The House of Commons

A Topographical and Statistical Description of the County of Middlesex etc (1810) by George Alexander Cooke:

Adjoining the south-east angle of Westminster Hall is a building formerly used as a place of worship, and dedicated to St Stephen; it as funded by King Stephen and rebuilt in 1347, by Edward III who made it a collegiate church; since however, the period of its surrender to Edward VI it has been constantly employed for the meetings of parliament and is now generally known by the appellation of the House of Commons. The west front with its beautiful Gothic window is still visible from the stairs leading to the court of requests, and is of the sharp-pointed species of Gothic; between it and the lobby of the house is a small vestibule of similar workmanship ,and great elegance ; there is a Gothic door at each end and another in the middle , opening into the lobby. The decorations of the interior of this chapel are now approximate to its present use, it is capable of containing 600 persons and has commodious apartments as the Speaker's Chamber, Committee rooms etc adjoining to it. The benches for the members gradually ascending as in a theatre, are covered with green cloth, the floor is matted and there are galleries for the accommodation of such strangers as are desirous of hearing the debates. The Speaker's chair, which is handsomely decorated, occupies the upper end of the room; before him is a table at which the clerk and his assistants sit near him, on each side at the foot of his chair. The members sit promiscuously upon the benches and in the galleries. Except the Speaker and the Clerks who always wear gowns in the house, as the lawyers do in term time, none of the members of the House of Commons wear any dress of ceremony.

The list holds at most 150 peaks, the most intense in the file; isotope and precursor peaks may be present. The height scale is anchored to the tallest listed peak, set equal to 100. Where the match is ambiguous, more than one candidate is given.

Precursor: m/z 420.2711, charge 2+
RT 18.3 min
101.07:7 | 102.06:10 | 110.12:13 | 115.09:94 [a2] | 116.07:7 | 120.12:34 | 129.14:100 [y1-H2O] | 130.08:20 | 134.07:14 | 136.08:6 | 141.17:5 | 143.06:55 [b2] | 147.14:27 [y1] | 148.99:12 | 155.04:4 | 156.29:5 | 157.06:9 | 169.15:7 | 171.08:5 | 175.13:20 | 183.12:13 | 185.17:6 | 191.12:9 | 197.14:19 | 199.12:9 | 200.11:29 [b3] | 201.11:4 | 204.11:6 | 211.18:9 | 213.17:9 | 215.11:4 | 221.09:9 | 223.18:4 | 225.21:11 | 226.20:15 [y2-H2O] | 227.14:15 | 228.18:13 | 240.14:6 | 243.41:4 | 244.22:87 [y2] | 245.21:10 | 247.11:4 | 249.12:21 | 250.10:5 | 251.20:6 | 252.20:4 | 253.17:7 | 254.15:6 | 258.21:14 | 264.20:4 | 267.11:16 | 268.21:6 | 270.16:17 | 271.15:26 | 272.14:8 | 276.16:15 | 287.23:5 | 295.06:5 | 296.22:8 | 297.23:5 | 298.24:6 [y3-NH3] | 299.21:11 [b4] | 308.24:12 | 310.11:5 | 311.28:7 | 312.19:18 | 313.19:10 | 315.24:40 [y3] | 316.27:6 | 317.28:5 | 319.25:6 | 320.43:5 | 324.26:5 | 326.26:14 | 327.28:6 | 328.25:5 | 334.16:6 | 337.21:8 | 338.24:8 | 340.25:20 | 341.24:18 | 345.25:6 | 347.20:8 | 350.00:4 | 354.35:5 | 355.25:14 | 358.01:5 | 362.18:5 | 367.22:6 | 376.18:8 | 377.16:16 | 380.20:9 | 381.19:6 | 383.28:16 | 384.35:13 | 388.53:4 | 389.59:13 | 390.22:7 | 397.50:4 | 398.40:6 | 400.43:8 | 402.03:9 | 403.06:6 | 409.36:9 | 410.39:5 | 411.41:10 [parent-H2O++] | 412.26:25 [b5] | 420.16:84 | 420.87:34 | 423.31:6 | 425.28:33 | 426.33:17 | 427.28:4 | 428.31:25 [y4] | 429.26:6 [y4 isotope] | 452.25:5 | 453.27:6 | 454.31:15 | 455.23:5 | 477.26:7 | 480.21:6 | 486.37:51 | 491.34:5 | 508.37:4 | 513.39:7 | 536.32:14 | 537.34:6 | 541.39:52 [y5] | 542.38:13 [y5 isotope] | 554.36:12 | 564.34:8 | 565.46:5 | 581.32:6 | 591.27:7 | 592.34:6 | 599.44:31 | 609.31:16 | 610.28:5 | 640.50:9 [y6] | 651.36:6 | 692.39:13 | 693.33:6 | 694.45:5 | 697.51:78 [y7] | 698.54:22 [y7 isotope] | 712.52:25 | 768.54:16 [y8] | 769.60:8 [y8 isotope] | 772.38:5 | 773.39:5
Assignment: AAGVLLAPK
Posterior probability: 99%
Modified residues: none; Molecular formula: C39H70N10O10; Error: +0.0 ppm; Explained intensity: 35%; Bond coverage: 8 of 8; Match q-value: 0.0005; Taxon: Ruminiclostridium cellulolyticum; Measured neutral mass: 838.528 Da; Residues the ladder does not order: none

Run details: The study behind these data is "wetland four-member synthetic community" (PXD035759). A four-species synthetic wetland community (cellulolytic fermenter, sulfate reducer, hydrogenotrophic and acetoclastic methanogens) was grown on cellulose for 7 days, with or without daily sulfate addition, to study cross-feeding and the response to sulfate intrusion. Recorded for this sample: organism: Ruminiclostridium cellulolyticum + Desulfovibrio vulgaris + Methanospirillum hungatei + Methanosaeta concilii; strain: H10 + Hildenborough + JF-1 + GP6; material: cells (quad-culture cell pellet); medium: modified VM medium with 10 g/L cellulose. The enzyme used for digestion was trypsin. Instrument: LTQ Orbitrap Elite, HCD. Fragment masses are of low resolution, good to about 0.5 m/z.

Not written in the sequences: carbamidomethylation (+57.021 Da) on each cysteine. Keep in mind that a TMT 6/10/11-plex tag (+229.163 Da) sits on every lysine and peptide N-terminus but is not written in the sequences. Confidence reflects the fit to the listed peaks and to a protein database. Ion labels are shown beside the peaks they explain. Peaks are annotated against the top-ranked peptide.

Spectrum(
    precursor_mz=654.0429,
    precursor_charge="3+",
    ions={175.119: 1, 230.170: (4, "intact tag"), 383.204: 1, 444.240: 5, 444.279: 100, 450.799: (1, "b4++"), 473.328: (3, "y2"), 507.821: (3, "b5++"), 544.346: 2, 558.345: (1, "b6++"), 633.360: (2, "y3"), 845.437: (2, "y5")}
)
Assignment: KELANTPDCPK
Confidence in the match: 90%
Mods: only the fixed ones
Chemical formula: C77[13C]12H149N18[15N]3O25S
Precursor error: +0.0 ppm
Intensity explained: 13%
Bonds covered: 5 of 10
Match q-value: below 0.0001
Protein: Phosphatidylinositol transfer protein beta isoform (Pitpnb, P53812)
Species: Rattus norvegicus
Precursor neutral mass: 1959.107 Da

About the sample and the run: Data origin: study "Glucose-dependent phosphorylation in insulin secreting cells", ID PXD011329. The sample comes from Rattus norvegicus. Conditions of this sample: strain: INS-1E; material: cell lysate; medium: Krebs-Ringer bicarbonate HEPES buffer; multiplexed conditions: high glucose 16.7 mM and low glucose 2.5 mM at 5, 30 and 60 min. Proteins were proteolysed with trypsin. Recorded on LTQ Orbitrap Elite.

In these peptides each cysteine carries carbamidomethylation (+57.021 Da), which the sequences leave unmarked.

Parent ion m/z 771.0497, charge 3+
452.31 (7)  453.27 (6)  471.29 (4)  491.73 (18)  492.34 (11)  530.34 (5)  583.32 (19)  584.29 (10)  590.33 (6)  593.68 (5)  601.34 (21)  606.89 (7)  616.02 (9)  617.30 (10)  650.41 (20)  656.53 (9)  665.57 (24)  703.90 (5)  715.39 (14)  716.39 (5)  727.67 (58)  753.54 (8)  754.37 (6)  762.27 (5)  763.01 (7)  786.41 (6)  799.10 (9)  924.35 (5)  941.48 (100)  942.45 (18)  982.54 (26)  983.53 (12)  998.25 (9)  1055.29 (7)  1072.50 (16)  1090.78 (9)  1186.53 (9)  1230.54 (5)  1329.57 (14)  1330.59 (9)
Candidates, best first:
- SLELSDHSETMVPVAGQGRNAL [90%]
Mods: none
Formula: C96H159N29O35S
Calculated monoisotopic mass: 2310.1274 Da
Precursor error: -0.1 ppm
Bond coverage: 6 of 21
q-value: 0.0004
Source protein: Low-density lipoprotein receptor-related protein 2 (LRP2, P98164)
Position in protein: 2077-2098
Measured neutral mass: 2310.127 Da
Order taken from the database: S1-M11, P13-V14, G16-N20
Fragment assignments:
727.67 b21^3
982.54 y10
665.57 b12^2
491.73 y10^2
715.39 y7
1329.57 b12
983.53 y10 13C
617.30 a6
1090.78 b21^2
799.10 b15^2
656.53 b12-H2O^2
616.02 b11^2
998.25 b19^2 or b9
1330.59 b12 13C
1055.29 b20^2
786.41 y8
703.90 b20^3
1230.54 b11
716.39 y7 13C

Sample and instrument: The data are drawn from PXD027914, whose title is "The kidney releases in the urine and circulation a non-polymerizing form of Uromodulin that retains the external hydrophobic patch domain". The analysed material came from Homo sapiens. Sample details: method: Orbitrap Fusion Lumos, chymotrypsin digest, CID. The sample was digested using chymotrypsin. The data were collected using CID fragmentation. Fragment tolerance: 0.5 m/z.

Use the "Show me" link to locate The House of Commons on the map. You may need to scroll down to see The House of Commons highlighted.

 Chapter 1 
Sir Walter had resented it. As the head of the house, he felt that he ought to have been consulted, especially after taking the young man so publicly by the hand; "For they must have been seen together," he observed; "once at Tattersal's, and twice in the lobby of the House of Commons." His disapprobation was expressed, but apparently very little regarded. Mr. Elliot had attempted no apology, and shewn himself as unsolicitous of being longer noticed by the family, as Sir Walter considered him unworthy of it: all acquaintance between them had ceased.

- Republic of Pemberley -

Quick Index Home Site Map JAInfo

© 2008 The Republic of Pemberley